16 February 2015Jurisdiction reportsIsik Ozdogan and Ezgi Baklaci

Liability of online marketplaces

Before the case was taken to the Civil Assembly, the trademark owner started an infringement action against the marketplace, claiming that the defendant was offering infringing goods through its website. The trademark owner requested the cease-and-desist of the sale of the allegedly infringing goods through the website, and claimed compensation.

The defendant argued that the website was an online marketplace for its users, enabling them to connect to other users, and ensuring safe payment. Additionally, the marketplace said it had no control over the goods offered by members of the website and that the allegedly infringing goods were not its property.

Despite accepting that the goods offered through the marketplace were counterfeit, the First Instance Court dismissed the case on the basis that the lawsuit could not be directed at the marketplace. The court’s reasons were as follows:

The obligations of internet service providers are not defined in Turkish Law.

Therefore, the legal arrangement under the E-commerce Directive in the EU, the Digital Millennium Copyright Act in the US and article four of the Turkish Law on Intellectual and Artistic Work can be applied to this case. Under the mentioned regulations, the internet service provider (ISP) has to prevent the infringing activities as long as it is served with a proper takedown notice.

"The decision of the Civil Assembly carries significant implications for online auction and shopping websites."

The marketplace itself is not in a position to know the authenticity of the products offered through its website. Its responsibility starts at the time it is served with a proper takedown notice and does not remove the content immediately after.

Since a takedown notice has not been served to the marketplace, the lawsuit cannot be directed towards it.

The plaintiff appealed against the decision, which was then reversed and remanded back to the First Instance Court on the basis that the marketplace is liable for trademark infringement. As the First Instance Court again backed its decision, dismissing the allegations, the case was brought before the Civil Assembly.

The Civil Assembly held that the marketplace is jointly liable for the infringing acts based on the reasons below:

Although Turkish law does not have a specific regulation defining the obligations of ISPs, the Trademark Decree Law and the Obligation Law accept the responsibility of parties that facilitate infringing activities. As the marketplace facilitates the sale of infringing goods, it should be held liable for contributory trademark infringement. Therefore, the First Instance Court’s insistence on its decision, based on there being no legal arrangement in Turkish Law, is not legitimate.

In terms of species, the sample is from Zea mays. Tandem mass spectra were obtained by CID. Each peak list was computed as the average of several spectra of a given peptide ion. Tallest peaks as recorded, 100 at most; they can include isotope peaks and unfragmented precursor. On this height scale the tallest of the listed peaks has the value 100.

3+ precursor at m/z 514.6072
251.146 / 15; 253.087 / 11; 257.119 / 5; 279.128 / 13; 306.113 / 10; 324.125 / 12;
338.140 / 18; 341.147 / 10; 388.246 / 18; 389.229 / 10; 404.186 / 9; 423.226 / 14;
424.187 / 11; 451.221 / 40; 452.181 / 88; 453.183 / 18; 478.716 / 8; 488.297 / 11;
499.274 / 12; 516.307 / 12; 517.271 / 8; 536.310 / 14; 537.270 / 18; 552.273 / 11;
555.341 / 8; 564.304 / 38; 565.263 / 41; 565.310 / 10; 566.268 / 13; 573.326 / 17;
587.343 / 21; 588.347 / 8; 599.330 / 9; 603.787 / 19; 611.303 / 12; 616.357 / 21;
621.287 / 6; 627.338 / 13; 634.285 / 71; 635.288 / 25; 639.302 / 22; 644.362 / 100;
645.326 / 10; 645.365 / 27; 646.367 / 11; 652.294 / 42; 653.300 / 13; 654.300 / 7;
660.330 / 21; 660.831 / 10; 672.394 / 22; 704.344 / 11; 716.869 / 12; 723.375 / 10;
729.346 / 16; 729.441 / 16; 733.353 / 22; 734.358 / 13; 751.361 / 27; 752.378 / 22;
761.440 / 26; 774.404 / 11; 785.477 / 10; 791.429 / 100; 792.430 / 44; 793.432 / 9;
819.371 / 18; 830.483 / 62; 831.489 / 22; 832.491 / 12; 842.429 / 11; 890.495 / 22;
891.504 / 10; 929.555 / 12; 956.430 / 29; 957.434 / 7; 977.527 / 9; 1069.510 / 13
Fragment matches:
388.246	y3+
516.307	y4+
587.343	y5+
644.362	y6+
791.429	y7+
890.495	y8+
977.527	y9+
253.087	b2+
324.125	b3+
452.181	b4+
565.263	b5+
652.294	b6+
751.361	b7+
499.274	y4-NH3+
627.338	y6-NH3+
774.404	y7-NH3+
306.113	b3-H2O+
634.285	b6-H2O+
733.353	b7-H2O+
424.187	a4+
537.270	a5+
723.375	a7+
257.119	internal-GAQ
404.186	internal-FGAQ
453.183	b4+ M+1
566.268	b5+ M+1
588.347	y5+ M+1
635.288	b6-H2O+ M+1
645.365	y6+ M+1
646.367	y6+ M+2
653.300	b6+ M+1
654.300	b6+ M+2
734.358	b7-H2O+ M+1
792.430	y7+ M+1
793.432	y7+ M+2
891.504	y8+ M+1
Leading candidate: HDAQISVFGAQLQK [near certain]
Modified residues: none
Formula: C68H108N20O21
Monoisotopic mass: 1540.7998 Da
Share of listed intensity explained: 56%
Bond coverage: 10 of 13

As the trademark infringement action is a tort, negligence of the infringer is required as a prerequisite for a damages claim. Considering the nature of online sales, the marketplace has not been in a position to know about the infringing goods sold through its website; it should have been notified about the infringing activities.

However, in this case the marketplace has been made aware of the infringing goods by the delivery of the petition of the case. As the petition should also be accepted as a takedown notice, by not preventing the sale of infringing goods the marketplace has indeed acted negligently.

Consequently, the marketplace is liable for contributory infringement as it did not remove the infringing content from its website despite being served by the petition of the lawsuit and therefore being made aware of the infringing activities.

The decision of the Civil Assembly carries significant implications for online auction and shopping websites because it looks as though they have no tools with which to prevent themselves from being pulled into a trademark infringement claim.

Isik Ozdogan is a partner at  Moroglu Arseven. She can be contacted at: iozdogan@morogluarseven.com

Ezgi Baklaci is a senior associate at Moroglu Arseven. She can be contacted at: ebaklaci@morogluarseven.com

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